It was so inspiring to be there. To be honest I get a bit depressed about the state of analytics in the NHS (as you’ll see from my Twitter) but you would never guess it for those two days. The big feeling that I got while I was there is that I need to up my game. There were people with huge, fully functioning packages, multiple academic publications from their R work, all sorts of complicated machine learning that was beyond my ken, big complicated statistical models, you name it really.

It’s such a wonderful feeling, to escape the inane drudgery of idiotic performance reporting and looking at my seven millionth SPC and being asked if three points of increase is a trend, and to be in the company of people who had done truly remarkable things with R. Remarkable things, I should add, even with the dead hand of bureaucracy and idiotic IT security systems, and all the stuff that I have to do. When Google do cool things, it’s easy to just think “Well, that’s Google. I couldn’t do that where I am”. These people had done stuff inside the NHS and they had the scars to prove it!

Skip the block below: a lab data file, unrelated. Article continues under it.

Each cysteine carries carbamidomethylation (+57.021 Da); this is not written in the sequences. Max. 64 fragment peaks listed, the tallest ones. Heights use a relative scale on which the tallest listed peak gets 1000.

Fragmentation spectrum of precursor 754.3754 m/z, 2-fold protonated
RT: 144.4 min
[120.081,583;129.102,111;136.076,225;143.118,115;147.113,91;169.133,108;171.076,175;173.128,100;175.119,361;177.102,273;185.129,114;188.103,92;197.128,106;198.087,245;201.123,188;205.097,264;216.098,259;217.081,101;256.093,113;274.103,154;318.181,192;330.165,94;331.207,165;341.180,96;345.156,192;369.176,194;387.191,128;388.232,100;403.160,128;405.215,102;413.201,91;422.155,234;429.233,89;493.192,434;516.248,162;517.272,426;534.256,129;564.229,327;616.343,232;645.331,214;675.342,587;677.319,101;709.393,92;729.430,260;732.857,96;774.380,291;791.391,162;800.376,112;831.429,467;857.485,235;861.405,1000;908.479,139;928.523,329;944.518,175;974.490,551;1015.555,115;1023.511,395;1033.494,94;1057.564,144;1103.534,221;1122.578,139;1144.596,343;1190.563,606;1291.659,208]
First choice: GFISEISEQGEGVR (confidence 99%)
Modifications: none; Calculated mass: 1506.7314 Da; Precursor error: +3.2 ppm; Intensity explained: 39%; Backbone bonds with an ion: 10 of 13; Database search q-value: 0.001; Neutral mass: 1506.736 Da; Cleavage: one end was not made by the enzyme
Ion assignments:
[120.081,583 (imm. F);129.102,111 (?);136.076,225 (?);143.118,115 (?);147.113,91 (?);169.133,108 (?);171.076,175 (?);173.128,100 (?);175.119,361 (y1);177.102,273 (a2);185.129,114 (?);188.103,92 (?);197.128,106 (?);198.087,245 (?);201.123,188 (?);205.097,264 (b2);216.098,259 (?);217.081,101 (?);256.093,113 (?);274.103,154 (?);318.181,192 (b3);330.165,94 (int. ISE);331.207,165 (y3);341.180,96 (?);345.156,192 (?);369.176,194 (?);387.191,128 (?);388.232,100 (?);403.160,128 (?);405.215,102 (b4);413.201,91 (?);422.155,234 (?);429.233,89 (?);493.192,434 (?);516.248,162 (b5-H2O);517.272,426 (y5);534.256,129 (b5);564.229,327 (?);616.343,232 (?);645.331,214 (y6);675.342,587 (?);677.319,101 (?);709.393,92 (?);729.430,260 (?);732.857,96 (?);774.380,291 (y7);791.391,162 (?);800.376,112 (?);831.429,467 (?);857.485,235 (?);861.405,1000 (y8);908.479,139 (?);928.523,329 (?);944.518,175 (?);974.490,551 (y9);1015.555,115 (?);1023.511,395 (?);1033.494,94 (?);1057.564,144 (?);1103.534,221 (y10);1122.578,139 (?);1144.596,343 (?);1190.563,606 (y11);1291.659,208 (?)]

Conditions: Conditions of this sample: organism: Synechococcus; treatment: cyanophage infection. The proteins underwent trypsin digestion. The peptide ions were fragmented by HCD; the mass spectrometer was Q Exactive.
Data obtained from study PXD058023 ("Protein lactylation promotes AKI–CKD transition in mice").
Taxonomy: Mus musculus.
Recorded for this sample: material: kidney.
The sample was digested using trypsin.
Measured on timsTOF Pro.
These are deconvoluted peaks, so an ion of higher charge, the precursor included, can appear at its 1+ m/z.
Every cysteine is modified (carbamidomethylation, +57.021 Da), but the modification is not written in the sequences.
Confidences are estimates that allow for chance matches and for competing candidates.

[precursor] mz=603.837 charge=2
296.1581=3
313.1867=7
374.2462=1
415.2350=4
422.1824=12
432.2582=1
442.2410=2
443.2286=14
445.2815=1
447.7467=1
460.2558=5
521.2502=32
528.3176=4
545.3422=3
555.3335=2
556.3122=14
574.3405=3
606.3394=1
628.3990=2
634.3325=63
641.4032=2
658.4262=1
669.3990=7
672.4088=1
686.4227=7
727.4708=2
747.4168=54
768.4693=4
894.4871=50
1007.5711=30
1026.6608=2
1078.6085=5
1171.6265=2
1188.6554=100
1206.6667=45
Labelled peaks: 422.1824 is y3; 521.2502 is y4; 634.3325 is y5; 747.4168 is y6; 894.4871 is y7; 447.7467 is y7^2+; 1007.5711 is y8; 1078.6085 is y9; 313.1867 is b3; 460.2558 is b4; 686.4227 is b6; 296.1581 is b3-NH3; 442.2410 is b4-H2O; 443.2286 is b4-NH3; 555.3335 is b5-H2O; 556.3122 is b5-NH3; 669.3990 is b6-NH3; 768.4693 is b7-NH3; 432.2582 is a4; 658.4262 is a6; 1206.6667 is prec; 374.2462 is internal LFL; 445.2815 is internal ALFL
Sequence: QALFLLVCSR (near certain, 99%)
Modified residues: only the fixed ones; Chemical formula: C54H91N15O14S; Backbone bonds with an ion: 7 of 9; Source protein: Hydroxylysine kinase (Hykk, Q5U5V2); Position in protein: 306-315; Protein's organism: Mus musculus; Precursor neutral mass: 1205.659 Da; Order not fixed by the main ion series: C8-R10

I think probably I will do a Shiny workshop at the NHS-R conference every year until I die, but I might try to sneak a paper in there as well actually next time. More on this subject once the work flowers a bit, I hope.

Authenticating using LDAP from Active Directory using Shiny Server Pro

Right, I promised I would write this a very long time ago and I still haven’t done it. I’ve just got back from the NHS-R community conference (see an upcoming post) and I’m in a sharing mood, and besides someone just asked me about this on Twitter.

So setting up LDAP based authentication on Shiny Server Pro via Windows Active Directory. Do note that this post is about using Active Directory. If you’re not doing that a lot of this stuff will not apply.